What colour is your fridge? What do cows drink? If you said "milk," then try this test to find out why.
Double Trouble stretches your brain's attentional abilities to the limit. Three words appear on the screen: one at the top, and two at the bottom. Click on the word at the bottom of the screen that correctly describes the colour of the word at the top. For example, if the word at the top of the screen is written in red, you should answer by clicking the word "red" at the bottom of the screen.
In this test:
Accuracy does matter; incorrect answers are subtracted from correct answers.
Speed does matter; you have 90 seconds to solve as many problems as you can.
So to get maximum points, provide as many correct answers as you can, as quickly as possible.
Concentrate! To perform this task successfully you must selectively focus your attention in order to inhibit the automatic access of distracting word information.
Do the test after a workout. Double Trouble performance in particular gets an immediate boost from physical activity, especially around 11 to 20 minutes after you're done moving (Chang et al., 2012).
Your score on this test contributes to:
Your verbal score (a lot).
Your reasoning score (a bit).
Your memory score (a bit).
The contribution of each test to each performance category is based on a "factor analysis" that looked at how tests tend to clump together when measuring a massive set of data. The results were published in Neuron in 2012 (Hampshire, Highfield, Parkin, & Owen, 2012), where it was referred to as "Colour-Word Remapping." The exact contribution of each test to each performance category may change as more data is collected.
The Science Behind Double Trouble
The Double Trouble task is our take on a widely-discussed phenomenon known as the Stroop effect (Stroop, 1935). This refers to the increased difficulty in naming the print colour of a word when the text of that word refers to a different colour. For example, people are slower to name the colour of red ink when the word written in it is "green".
This difficulty in colour naming vanishes when the meaning of the word is the same as the text colour (e.g. "red" written in red ink) or is a nonsense syllable (e.g. "kyshqw" written in red) and is diminished for unrelated words (e.g. "window" written in red) (Scheibe et al, 1967). This effect is thought to be the result of interference from automatic word recognition; we access the meaning of words without consciously trying to.
We have made the Double Trouble task even harder than the classic Stroop task. In our version, you do not only have to say the colour word, but you also have to distinguish between two possibilities. This requires an extra cognitive step because you have to remap information from one representation to another, making it more cognitively demanding and engaging for your brain.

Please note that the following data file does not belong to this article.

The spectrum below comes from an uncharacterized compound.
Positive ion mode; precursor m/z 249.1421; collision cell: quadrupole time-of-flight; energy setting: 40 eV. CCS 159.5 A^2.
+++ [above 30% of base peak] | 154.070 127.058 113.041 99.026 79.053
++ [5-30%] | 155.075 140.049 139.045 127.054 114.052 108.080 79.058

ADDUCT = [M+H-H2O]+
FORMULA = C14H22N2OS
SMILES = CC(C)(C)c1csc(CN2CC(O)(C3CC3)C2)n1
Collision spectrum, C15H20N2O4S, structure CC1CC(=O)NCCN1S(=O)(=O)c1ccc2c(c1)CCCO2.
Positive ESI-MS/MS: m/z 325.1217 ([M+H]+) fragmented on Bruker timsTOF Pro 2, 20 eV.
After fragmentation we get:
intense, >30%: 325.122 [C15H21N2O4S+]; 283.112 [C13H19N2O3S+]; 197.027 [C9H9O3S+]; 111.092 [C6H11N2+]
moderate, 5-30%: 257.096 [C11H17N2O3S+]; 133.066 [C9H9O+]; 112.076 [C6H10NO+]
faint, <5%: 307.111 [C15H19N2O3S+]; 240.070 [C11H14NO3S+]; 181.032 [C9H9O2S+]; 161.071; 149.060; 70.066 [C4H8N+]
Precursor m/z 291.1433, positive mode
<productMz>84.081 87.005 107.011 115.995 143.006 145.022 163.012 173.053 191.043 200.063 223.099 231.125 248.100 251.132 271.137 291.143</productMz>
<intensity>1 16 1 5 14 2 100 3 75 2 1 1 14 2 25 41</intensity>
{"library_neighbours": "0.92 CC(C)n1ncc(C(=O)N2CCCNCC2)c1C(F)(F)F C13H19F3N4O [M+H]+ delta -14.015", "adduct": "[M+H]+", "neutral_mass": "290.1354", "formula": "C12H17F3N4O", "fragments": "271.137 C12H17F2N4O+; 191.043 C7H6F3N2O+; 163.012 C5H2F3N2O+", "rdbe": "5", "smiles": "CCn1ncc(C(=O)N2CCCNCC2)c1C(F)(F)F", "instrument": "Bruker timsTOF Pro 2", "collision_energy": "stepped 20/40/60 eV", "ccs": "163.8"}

We have conducted many studies looking at how the brain is able to focus attention in tasks like this. By using fMRI to scan people's brains while they were performing really boring tasks (e.g. the Sustained Attentional to Response Task), we found that the right frontal areas of the brain help us to sustain attention (Manly et al., 2003). Damage to this area results in poor concentration abilities (Robertson, 2003).
Double Trouble in Real Life
Performance in Double Trouble is roughly equivalent to many everyday tasks that require focusing on what is important and blocking out the rest. That can be as simple as blocking out background conversations when you're trying to work, but it also applies to attempts to manipulate you. Marketers use words ("Fresh! Simple! Revolutionary!") that automatically make your brain think happy thoughts about their products, but you may be better off ignoring those associations and focusing your attention on more important factors—like price.
Decision making can be improved by becoming aware of how your performance in Double Trouble isn't always perfect. Identify when your attention is at its weakest, and slow down to overcome your automatic reactions to focus on what is truly relevant. Luckily, real life usually does not have a 90-second time limit.
Unfortunately, because it is so automatic, the Stroop Effect is difficult to escape. There are rumours that during the Cold War, even well-trained Russian spies could be detected if presented with a test like Double Trouble; if they hesitated when they saw "синий" (the Russian word for "blue"), chances are they spoke Russian as a first language.
These tests are also used to help detect brain injuries—and other cognitive deficits. A 2014 episode of Mythbusters used a test similar to Double Trouble to see if performance deteriorated in the presence of a member of the opposite sex. Good news if you play Double Trouble with your spouse around, though: the myth was busted.
Chang, Y. K., Labban, J. D., Gapin, J. I., & Etnier, J. L. The effects of acute exercise on cognitive performance: a meta-analysis. Brain Research, 1453, 87-101. Download PDF
Hampshire, A., Highfield, R. R., Parkin, B. L., & Owen, A. M. (2012). Fractionating human intelligence. Neuron, 76, 1-13. Download PDF
Manly, T., Owen, A.M., McAvinue, L., Datta, A., Lewis, G.H., Scott, S.K., Rorden, C., Pickard, J., Robertson, I.H. (2003). Enhancing the sensitivity of a sustained attention task to frontal damage: convergent clinical and functional imaging evidence. Neurocase, 9, 340-349. Read Abstract
Scheibe, K. E., Shaver, P. R., & Carrier, S. C. (1967). Colour association values and response interference on variants of the Stroop test. Acta Psychologica, 26, 286-295. Read Abstract
Stroop, J. R. (1935). Studies of interference in serial verbal reactions. Journal of Experimental Psychology, 18, 643-662. Read Article